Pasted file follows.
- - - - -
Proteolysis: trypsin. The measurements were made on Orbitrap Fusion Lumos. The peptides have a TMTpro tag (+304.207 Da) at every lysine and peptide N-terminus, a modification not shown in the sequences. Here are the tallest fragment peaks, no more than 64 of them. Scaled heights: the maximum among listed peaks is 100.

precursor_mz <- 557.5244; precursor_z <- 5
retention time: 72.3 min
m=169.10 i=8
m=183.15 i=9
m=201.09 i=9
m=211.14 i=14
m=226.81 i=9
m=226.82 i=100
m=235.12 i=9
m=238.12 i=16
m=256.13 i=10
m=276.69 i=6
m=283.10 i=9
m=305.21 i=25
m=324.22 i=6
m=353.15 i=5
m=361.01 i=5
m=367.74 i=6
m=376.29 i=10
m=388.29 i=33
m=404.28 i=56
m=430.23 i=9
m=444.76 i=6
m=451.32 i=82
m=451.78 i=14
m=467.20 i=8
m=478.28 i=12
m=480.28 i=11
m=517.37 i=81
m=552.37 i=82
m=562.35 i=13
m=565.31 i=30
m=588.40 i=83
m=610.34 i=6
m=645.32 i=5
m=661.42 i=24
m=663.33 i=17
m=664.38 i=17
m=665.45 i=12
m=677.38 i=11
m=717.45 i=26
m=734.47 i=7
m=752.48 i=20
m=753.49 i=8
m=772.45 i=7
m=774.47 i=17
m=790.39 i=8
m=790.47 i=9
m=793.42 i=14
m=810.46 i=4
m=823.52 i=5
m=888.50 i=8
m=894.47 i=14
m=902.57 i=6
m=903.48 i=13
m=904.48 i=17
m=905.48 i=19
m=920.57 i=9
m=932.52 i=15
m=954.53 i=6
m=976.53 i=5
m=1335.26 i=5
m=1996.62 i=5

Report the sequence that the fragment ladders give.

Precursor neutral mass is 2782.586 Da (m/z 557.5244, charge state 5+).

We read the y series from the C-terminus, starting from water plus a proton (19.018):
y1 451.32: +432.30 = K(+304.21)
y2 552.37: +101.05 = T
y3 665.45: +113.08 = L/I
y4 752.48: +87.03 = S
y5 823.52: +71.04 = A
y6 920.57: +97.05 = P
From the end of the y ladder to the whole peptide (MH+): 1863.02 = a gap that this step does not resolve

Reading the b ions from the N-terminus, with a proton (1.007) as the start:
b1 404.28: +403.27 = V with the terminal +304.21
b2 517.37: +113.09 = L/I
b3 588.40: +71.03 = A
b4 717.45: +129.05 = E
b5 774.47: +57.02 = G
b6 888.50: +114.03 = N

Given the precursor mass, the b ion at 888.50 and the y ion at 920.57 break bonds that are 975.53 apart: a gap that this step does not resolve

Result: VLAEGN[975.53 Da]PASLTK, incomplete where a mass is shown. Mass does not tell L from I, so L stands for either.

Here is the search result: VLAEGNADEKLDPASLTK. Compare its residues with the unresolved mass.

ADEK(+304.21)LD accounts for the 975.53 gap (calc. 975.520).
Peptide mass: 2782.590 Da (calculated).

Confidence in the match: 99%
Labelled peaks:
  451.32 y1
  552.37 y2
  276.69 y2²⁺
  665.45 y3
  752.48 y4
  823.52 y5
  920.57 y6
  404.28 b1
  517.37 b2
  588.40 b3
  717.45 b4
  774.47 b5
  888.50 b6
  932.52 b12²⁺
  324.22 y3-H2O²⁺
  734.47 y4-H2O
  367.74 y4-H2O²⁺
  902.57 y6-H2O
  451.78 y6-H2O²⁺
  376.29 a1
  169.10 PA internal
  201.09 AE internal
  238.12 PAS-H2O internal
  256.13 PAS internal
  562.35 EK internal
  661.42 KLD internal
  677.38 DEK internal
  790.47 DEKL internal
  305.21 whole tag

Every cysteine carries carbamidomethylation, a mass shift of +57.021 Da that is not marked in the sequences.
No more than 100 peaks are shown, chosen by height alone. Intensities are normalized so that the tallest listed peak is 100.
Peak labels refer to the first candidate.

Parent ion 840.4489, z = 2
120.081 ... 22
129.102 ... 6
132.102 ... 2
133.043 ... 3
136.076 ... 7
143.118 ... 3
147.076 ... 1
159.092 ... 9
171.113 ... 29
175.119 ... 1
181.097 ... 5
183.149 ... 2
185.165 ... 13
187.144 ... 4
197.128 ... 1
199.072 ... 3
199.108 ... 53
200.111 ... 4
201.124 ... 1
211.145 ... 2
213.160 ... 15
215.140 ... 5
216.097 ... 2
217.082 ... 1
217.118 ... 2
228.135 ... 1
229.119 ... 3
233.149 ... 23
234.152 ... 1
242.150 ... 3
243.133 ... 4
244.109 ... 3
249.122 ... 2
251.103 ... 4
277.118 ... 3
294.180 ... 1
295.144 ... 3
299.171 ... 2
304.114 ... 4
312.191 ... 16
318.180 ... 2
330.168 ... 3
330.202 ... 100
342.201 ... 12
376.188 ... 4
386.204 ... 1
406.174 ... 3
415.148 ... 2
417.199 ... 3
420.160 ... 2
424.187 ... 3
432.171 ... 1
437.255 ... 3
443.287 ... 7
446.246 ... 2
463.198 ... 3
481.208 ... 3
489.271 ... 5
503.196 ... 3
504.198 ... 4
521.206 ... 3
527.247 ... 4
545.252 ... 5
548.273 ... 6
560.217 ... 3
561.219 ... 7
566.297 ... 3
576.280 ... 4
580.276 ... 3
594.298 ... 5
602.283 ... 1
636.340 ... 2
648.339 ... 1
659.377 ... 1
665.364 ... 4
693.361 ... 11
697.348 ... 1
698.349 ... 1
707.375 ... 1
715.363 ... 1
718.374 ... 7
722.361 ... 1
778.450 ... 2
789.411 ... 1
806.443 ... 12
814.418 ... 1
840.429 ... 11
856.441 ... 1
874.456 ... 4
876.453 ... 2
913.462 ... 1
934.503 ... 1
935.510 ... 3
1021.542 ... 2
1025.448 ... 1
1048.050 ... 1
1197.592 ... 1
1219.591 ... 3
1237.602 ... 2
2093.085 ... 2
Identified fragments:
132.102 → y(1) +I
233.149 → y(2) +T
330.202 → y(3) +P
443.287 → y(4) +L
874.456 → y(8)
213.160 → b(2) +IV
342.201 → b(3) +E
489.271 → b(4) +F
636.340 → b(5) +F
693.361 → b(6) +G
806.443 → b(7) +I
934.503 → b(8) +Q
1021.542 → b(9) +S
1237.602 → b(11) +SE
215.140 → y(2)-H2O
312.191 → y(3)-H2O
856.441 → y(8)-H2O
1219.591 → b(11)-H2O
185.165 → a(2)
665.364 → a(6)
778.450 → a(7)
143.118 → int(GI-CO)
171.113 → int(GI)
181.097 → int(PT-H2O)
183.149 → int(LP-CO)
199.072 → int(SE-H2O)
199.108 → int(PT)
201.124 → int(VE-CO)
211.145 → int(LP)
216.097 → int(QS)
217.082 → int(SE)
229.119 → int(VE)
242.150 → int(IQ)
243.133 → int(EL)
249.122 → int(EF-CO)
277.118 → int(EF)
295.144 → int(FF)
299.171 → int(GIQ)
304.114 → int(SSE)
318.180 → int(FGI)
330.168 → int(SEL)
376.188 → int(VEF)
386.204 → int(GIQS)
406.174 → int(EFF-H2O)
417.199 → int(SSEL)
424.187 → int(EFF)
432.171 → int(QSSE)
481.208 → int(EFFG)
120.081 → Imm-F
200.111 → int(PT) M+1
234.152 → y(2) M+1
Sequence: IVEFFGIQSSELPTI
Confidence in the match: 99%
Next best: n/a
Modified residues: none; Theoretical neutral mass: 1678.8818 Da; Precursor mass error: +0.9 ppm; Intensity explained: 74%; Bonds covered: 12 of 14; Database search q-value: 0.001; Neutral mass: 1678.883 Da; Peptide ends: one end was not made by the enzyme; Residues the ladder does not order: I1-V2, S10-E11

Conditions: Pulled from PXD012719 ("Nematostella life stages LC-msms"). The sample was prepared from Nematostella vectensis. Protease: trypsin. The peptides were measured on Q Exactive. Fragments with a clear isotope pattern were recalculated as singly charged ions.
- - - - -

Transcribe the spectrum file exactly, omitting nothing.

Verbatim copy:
Proteolysis: trypsin. The measurements were made on Orbitrap Fusion Lumos. The peptides have a TMTpro tag (+304.207 Da) at every lysine and peptide N-terminus, a modification not shown in the sequences. Here are the tallest fragment peaks, no more than 64 of them. Scaled heights: the maximum among listed peaks is 100.

precursor_mz <- 557.5244; precursor_z <- 5
retention time: 72.3 min
m=169.10 i=8
m=183.15 i=9
m=201.09 i=9
m=211.14 i=14
m=226.81 i=9
m=226.82 i=100
m=235.12 i=9
m=238.12 i=16
m=256.13 i=10
m=276.69 i=6
m=283.10 i=9
m=305.21 i=25
m=324.22 i=6
m=353.15 i=5
m=361.01 i=5
m=367.74 i=6
m=376.29 i=10
m=388.29 i=33
m=404.28 i=56
m=430.23 i=9
m=444.76 i=6
m=451.32 i=82
m=451.78 i=14
m=467.20 i=8
m=478.28 i=12
m=480.28 i=11
m=517.37 i=81
m=552.37 i=82
m=562.35 i=13
m=565.31 i=30
m=588.40 i=83
m=610.34 i=6
m=645.32 i=5
m=661.42 i=24
m=663.33 i=17
m=664.38 i=17
m=665.45 i=12
m=677.38 i=11
m=717.45 i=26
m=734.47 i=7
m=752.48 i=20
m=753.49 i=8
m=772.45 i=7
m=774.47 i=17
m=790.39 i=8
m=790.47 i=9
m=793.42 i=14
m=810.46 i=4
m=823.52 i=5
m=888.50 i=8
m=894.47 i=14
m=902.57 i=6
m=903.48 i=13
m=904.48 i=17
m=905.48 i=19
m=920.57 i=9
m=932.52 i=15
m=954.53 i=6
m=976.53 i=5
m=1335.26 i=5
m=1996.62 i=5

Report the sequence that the fragment ladders give.

Precursor neutral mass is 2782.586 Da (m/z 557.5244, charge state 5+).

We read the y series from the C-terminus, starting from water plus a proton (19.018):
y1 451.32: +432.30 = K(+304.21)
y2 552.37: +101.05 = T
y3 665.45: +113.08 = L/I
y4 752.48: +87.03 = S
y5 823.52: +71.04 = A
y6 920.57: +97.05 = P
From the end of the y ladder to the whole peptide (MH+): 1863.02 = a gap that this step does not resolve

Reading the b ions from the N-terminus, with a proton (1.007) as the start:
b1 404.28: +403.27 = V with the terminal +304.21
b2 517.37: +113.09 = L/I
b3 588.40: +71.03 = A
b4 717.45: +129.05 = E
b5 774.47: +57.02 = G
b6 888.50: +114.03 = N

Given the precursor mass, the b ion at 888.50 and the y ion at 920.57 break bonds that are 975.53 apart: a gap that this step does not resolve

Result: VLAEGN[975.53 Da]PASLTK, incomplete where a mass is shown. Mass does not tell L from I, so L stands for either.

Here is the search result: VLAEGNADEKLDPASLTK. Compare its residues with the unresolved mass.

ADEK(+304.21)LD accounts for the 975.53 gap (calc. 975.520).
Peptide mass: 2782.590 Da (calculated).

Confidence in the match: 99%
Labelled peaks:
  451.32 y1
  552.37 y2
  276.69 y2²⁺
  665.45 y3
  752.48 y4
  823.52 y5
  920.57 y6
  404.28 b1
  517.37 b2
  588.40 b3
  717.45 b4
  774.47 b5
  888.50 b6
  932.52 b12²⁺
  324.22 y3-H2O²⁺
  734.47 y4-H2O
  367.74 y4-H2O²⁺
  902.57 y6-H2O
  451.78 y6-H2O²⁺
  376.29 a1
  169.10 PA internal
  201.09 AE internal
  238.12 PAS-H2O internal
  256.13 PAS internal
  562.35 EK internal
  661.42 KLD internal
  677.38 DEK internal
  790.47 DEKL internal
  305.21 whole tag

Every cysteine carries carbamidomethylation, a mass shift of +57.021 Da that is not marked in the sequences.
No more than 100 peaks are shown, chosen by height alone. Intensities are normalized so that the tallest listed peak is 100.
Peak labels refer to the first candidate.

Parent ion 840.4489, z = 2
120.081 ... 22
129.102 ... 6
132.102 ... 2
133.043 ... 3
136.076 ... 7
143.118 ... 3
147.076 ... 1
159.092 ... 9
171.113 ... 29
175.119 ... 1
181.097 ... 5
183.149 ... 2
185.165 ... 13
187.144 ... 4
197.128 ... 1
199.072 ... 3
199.108 ... 53
200.111 ... 4
201.124 ... 1
211.145 ... 2
213.160 ... 15
215.140 ... 5
216.097 ... 2
217.082 ... 1
217.118 ... 2
228.135 ... 1
229.119 ... 3
233.149 ... 23
234.152 ... 1
242.150 ... 3
243.133 ... 4
244.109 ... 3
249.122 ... 2
251.103 ... 4
277.118 ... 3
294.180 ... 1
295.144 ... 3
299.171 ... 2
304.114 ... 4
312.191 ... 16
318.180 ... 2
330.168 ... 3
330.202 ... 100
342.201 ... 12
376.188 ... 4
386.204 ... 1
406.174 ... 3
415.148 ... 2
417.199 ... 3
420.160 ... 2
424.187 ... 3
432.171 ... 1
437.255 ... 3
443.287 ... 7
446.246 ... 2
463.198 ... 3
481.208 ... 3
489.271 ... 5
503.196 ... 3
504.198 ... 4
521.206 ... 3
527.247 ... 4
545.252 ... 5
548.273 ... 6
560.217 ... 3
561.219 ... 7
566.297 ... 3
576.280 ... 4
580.276 ... 3
594.298 ... 5
602.283 ... 1
636.340 ... 2
648.339 ... 1
659.377 ... 1
665.364 ... 4
693.361 ... 11
697.348 ... 1
698.349 ... 1
707.375 ... 1
715.363 ... 1
718.374 ... 7
722.361 ... 1
778.450 ... 2
789.411 ... 1
806.443 ... 12
814.418 ... 1
840.429 ... 11
856.441 ... 1
874.456 ... 4
876.453 ... 2
913.462 ... 1
934.503 ... 1
935.510 ... 3
1021.542 ... 2
1025.448 ... 1
1048.050 ... 1
1197.592 ... 1
1219.591 ... 3
1237.602 ... 2
2093.085 ... 2
Identified fragments:
132.102 → y(1) +I
233.149 → y(2) +T
330.202 → y(3) +P
443.287 → y(4) +L
874.456 → y(8)
213.160 → b(2) +IV
342.201 → b(3) +E
489.271 → b(4) +F
636.340 → b(5) +F
693.361 → b(6) +G
806.443 → b(7) +I
934.503 → b(8) +Q
1021.542 → b(9) +S
1237.602 → b(11) +SE
215.140 → y(2)-H2O
312.191 → y(3)-H2O
856.441 → y(8)-H2O
1219.591 → b(11)-H2O
185.165 → a(2)
665.364 → a(6)
778.450 → a(7)
143.118 → int(GI-CO)
171.113 → int(GI)
181.097 → int(PT-H2O)
183.149 → int(LP-CO)
199.072 → int(SE-H2O)
199.108 → int(PT)
201.124 → int(VE-CO)
211.145 → int(LP)
216.097 → int(QS)
217.082 → int(SE)
229.119 → int(VE)
242.150 → int(IQ)
243.133 → int(EL)
249.122 → int(EF-CO)
277.118 → int(EF)
295.144 → int(FF)
299.171 → int(GIQ)
304.114 → int(SSE)
318.180 → int(FGI)
330.168 → int(SEL)
376.188 → int(VEF)
386.204 → int(GIQS)
406.174 → int(EFF-H2O)
417.199 → int(SSEL)
424.187 → int(EFF)
432.171 → int(QSSE)
481.208 → int(EFFG)
120.081 → Imm-F
200.111 → int(PT) M+1
234.152 → y(2) M+1
Sequence: IVEFFGIQSSELPTI
Confidence in the match: 99%
Next best: n/a
Modified residues: none; Theoretical neutral mass: 1678.8818 Da; Precursor mass error: +0.9 ppm; Intensity explained: 74%; Bonds covered: 12 of 14; Database search q-value: 0.001; Neutral mass: 1678.883 Da; Peptide ends: one end was not made by the enzyme; Residues the ladder does not order: I1-V2, S10-E11

Conditions: Pulled from PXD012719 ("Nematostella life stages LC-msms"). The sample was prepared from Nematostella vectensis. Protease: trypsin. The peptides were measured on Q Exactive. Fragments with a clear isotope pattern were recalculated as singly charged ions.